6 The Domestic Abuse Report 2019: The Annual Audit Women’s Aid Annual Survey 2018 On Track: The Women’s Aid case management and outcomes This survey of domestic services in England monitoring database provides insight into the demand for services, the challenges services face and the work On Track, launched in March 2016, is used by they do to meet survivors’ needs. This year we over 60 local service providers throughout included questions on the theme of survivors’ England. Services contribute to a national economic needs. The survey is sent to all dataset by recording information on women’s domestic abuse services in England, including experiences of abuse, the support they both refuge services and those services based are offered and the outcomes achieved. in the community. 134 organisations running Information about service users for this report 208 service entries on Routes to Support was taken from cases closed during 1st April responded to this year’s survey. This gives a 2017 - 31st March 2018. These data relate to response rate of 57.3%. 18,895 female survivors2 and were collected by 49 organisations (of which 20 started using The survey asks questions including numbers On Track during the reporting period). As of referrals received, accepted or declined; key the On Track dataset now provides us with challenges and achievements during the year; a large and varied source of information on and questions on a specific theme (this year the needs and experiences of women using on the economics of abuse). support services, we are using On Track data in this year’s report. This replaces information used in previous reports from a Day and Week to Count (a census day and week for local domestic abuse services, previously part of the Women’s Aid Annual Survey). What is domestic abuse? Domestic abuse is controlling, coercive, in the last year alone in England and Wales threatening, degrading and violent behaviour, (ONS, 2018). including sexual violence, by a partner or ex- partner, family member or carer. Domestic Coercive control is at the heart of domestic abuse can involve psychological and/or abuse by an intimate partner/ex-partner, and emotional abuse, physical abuse, sexual coercive and controlling behaviour became abuse, economic abuse, harassment, stalking, a specific criminal offence at the end of online abuse and digital abuse. For the 2015. Coercive control describes a series of women experiencing this abuse it is often not abusive actions designed to instil fear and a series of isolated incidents, rather a pattern limit a person’s freedom and autonomy (Kelly of behaviour and control which can last many et al, 2014; Myhill & Hohl, 2016; Schechter, years, or even decades. An estimated 1.3 1982; Stark, 2007; Women’s Aid, 2016). The million women experienced domestic abuse statutory guidance relating to the criminal 2 On Track collects information about female and male survivors and survivors who do not define as either male or female. This report will only present information on female survivors.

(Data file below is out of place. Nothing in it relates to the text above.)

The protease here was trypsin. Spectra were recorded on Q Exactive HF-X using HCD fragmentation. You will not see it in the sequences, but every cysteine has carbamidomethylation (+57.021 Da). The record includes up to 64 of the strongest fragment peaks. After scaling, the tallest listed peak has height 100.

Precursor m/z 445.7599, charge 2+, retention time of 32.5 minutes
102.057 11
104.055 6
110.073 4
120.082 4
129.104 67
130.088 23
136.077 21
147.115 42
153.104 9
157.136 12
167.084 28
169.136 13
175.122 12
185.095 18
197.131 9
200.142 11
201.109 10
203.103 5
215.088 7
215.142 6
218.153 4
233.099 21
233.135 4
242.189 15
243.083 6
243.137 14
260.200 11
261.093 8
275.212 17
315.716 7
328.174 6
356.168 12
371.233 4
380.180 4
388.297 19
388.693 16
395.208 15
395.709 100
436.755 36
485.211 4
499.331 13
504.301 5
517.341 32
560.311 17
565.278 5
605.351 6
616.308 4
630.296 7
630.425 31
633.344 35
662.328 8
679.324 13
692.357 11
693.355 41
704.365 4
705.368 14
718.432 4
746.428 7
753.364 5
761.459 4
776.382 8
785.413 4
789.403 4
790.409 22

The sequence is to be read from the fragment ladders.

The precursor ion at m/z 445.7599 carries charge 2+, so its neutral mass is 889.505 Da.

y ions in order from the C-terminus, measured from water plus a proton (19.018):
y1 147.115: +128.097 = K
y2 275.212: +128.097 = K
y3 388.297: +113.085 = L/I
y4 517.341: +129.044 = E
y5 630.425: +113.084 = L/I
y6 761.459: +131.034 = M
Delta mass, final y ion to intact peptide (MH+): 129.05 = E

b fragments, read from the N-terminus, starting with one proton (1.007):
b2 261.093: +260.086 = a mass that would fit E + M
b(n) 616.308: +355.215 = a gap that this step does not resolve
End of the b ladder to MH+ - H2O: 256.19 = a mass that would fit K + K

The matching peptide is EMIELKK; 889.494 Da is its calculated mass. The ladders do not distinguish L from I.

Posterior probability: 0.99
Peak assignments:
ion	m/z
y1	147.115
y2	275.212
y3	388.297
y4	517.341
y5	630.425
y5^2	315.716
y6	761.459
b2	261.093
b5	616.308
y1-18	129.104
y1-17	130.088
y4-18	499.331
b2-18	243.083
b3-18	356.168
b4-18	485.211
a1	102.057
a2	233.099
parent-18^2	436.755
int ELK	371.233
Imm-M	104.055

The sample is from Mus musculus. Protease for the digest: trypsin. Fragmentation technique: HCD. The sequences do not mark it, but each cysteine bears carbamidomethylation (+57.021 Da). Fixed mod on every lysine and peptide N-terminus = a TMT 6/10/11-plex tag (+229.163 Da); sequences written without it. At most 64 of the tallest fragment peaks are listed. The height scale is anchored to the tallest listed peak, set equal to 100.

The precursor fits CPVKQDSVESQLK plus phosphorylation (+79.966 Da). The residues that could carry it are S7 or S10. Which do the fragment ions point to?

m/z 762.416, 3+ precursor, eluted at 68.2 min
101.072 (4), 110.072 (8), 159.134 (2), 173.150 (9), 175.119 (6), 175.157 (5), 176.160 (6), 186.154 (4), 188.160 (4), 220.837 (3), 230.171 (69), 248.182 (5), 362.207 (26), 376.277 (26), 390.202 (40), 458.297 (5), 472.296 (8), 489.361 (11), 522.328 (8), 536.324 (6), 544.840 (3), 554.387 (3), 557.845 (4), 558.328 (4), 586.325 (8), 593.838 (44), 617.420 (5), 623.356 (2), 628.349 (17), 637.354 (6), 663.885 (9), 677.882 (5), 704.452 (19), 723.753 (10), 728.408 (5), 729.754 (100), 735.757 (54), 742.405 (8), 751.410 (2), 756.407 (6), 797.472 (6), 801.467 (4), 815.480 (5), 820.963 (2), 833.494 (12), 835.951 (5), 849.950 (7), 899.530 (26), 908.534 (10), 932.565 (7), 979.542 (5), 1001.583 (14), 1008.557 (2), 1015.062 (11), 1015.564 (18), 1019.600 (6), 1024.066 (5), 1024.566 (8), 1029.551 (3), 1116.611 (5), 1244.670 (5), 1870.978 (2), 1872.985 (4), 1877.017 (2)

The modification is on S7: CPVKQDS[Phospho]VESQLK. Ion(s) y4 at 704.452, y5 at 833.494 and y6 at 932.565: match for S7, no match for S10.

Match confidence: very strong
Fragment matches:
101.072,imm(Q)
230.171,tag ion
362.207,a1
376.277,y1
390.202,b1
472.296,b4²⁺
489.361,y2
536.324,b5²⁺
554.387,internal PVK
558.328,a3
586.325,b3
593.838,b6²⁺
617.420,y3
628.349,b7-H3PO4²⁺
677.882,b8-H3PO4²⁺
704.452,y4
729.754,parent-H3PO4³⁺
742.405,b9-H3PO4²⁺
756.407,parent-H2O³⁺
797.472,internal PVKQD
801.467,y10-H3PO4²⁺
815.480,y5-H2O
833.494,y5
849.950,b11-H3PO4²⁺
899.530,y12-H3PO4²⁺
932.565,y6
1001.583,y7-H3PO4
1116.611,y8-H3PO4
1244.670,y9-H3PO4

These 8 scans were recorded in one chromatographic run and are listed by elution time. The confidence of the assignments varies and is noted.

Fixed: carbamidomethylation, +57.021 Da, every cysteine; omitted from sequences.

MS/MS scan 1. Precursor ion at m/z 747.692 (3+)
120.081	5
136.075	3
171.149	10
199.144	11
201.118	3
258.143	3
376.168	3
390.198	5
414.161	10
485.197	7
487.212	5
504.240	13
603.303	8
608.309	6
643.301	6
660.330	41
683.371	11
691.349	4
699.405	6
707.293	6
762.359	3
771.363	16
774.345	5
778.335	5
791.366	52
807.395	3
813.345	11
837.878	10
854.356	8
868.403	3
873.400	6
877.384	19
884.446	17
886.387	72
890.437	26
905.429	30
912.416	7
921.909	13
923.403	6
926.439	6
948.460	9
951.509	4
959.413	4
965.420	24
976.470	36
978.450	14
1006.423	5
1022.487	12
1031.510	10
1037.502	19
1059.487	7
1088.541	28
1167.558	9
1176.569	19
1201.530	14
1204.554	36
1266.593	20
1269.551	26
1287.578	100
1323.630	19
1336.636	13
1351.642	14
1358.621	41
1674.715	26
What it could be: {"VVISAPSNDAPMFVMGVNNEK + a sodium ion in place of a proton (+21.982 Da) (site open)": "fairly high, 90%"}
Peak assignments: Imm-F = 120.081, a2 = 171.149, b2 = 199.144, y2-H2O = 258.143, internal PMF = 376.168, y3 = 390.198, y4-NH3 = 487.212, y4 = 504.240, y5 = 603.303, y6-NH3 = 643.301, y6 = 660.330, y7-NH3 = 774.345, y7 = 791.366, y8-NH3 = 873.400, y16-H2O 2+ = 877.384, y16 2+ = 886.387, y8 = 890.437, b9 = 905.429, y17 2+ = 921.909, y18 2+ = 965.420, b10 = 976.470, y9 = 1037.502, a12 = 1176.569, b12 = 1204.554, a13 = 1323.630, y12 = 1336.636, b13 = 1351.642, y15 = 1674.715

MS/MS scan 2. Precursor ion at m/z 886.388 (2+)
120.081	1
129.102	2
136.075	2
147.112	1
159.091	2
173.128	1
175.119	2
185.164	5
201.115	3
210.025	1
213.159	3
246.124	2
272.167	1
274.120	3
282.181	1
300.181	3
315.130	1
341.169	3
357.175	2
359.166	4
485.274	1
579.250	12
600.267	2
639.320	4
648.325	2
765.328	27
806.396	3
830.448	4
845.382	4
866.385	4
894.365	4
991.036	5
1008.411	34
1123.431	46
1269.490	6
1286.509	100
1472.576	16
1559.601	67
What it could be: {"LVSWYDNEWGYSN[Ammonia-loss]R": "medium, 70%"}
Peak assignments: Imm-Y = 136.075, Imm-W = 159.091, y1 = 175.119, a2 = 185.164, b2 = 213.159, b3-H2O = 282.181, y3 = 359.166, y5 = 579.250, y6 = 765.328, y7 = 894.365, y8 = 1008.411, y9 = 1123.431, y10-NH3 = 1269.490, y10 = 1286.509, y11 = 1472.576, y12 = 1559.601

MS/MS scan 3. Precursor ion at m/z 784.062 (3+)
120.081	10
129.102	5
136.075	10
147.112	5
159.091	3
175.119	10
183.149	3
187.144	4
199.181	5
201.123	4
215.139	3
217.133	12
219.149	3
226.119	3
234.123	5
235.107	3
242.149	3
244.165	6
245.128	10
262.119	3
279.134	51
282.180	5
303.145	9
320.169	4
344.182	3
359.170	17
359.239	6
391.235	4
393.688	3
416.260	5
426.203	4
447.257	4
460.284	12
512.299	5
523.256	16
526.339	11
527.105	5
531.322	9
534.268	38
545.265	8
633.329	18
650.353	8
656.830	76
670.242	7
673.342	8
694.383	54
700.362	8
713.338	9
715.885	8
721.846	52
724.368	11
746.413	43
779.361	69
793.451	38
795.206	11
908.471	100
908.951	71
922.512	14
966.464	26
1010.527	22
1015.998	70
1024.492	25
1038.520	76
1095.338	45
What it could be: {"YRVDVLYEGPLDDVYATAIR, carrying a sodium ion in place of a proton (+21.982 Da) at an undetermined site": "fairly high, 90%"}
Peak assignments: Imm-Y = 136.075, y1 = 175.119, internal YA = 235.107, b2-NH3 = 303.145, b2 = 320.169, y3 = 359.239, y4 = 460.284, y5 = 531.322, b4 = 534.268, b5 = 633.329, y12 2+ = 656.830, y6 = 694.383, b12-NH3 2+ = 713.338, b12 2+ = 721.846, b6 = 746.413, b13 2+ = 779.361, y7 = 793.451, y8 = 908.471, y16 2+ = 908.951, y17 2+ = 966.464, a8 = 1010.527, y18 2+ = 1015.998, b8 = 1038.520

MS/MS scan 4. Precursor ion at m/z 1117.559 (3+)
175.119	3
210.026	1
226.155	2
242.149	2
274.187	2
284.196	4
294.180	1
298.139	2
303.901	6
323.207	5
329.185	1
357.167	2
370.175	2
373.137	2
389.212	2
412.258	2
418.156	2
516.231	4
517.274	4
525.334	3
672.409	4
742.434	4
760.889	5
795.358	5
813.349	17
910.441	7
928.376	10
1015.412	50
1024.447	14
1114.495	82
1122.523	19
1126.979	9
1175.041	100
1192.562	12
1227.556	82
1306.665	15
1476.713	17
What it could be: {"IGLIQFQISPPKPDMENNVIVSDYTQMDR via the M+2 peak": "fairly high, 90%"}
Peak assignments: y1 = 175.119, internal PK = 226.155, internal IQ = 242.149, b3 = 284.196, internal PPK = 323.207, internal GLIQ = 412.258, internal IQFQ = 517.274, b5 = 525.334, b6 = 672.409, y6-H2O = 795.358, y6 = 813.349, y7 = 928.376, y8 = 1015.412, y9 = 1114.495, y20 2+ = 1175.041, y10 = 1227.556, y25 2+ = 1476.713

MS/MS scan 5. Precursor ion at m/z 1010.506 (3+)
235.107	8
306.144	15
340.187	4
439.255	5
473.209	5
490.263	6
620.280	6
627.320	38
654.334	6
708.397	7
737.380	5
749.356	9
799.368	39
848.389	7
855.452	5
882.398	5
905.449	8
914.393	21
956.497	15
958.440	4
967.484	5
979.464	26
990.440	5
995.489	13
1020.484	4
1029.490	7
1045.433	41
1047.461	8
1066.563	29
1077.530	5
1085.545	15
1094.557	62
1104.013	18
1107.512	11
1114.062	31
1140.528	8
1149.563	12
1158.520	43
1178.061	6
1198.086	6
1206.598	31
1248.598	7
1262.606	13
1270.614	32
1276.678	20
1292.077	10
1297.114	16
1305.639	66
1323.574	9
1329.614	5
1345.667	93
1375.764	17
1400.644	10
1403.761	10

The Domestic Abuse Report 2019: The Annual Audit 7 offence of coercive and controlling behaviour be subjected to coercive and controlling describes this abuse as, “a purposeful pattern behaviours (Dobash & Dobash, 2004; Hester, of behaviour which takes place over time 2013; Myhill, 2015; Myhill, 2017). Women in order for one individual to exert power, typically experience higher rates of repeated control or coercion over another” (Home victimisation and are much more likely to Office, 2015). Coercive control was developed be seriously hurt (Walby & Towers, 2018; as a concept to describe how domestic abuse Walby & Allen, 2004) or killed than male is usually perpetrated by men against women victims of domestic abuse (ONS, 2018). 83% (Barlow et al, 2018; Hester, 2013; Hester et of high-frequency domestic abuse victims al, 2017; Myhill, 2015; Myhill, 2017; Stark, (experiencing more than 10 crimes) are 2007). In the year ending December 2017, women (Walby & Towers, 2018). The large 235 offenders had been convicted of coercive majority (92%) of defendants in domestic and controlling behaviour (where this was the abuse-related prosecutions were men in the principal offence); 233 of these offenders were year ending March 2018 and the majority male, one was female and for one case the sex (66%) of victims were female (13% were male of the offender is unknown (ONS, 2018). and the sex of the victim was not recorded in over 21% of prosecutions) (ONS, 2018). Domestic abuse is a form of gender-based violence. It is deeply rooted in the societal Domestic homicide statistics highlight the inequality between women and men and in gendered nature of domestic abuse in stark enduring notions of masculinity and femininity. terms. From April 2014 to March 2017 in This inequality between men and women England and Wales, the majority (73%) of intersects with other forms of discrimination, victims of domestic homicides (homicides by such as racism, homophobia and disability an ex/partner or by a family member) were discrimination. Black and minority ethnic female. 239 women were killed by a partner (BME) survivors, LGBT+ survivors and disabled or ex-partner in April 2014 to March 2017 in survivors often face additional challenges in England and Wales; all but one of the suspects getting support, escaping abuse and receiving were male (ONS, 2018). justice for the abuse they have experienced (Thiara & Roy, 2012; Donovan & Hester, 2015; The overwhelming majority of female Hague et al, 2008). The Women’s Aid network domestic homicide victims (killed by both ex/ of services supports a wide range of service partners and family members) were killed users and includes dedicated services for BME by men. There were 293 female domestic women, lesbian and bisexual women and homicide victims in this three-year period; disabled women. 283 of them were killed by male suspects3, eight were killed by female suspects (one of All victims should be able to access whom was a partner/ex and the rest were appropriate support and it is important family members) and for two victims no that domestic abuse services are available details are available. The majority of male for all victims. There are important typical domestic homicide victims were also killed by differences between male violence against men. There were 107 male domestic homicide women and female violence against men, victims in this time period, 65 of whom were namely the amount, severity and impact. killed by male suspects and 42 were killed by Women are more likely to experience female suspects (ONS, 2018). higher levels of fear and are more likely to 3 The word ‘suspects’ is used as not all the cases will have gone to trial. The trial may be pending or the suspect may be deceased.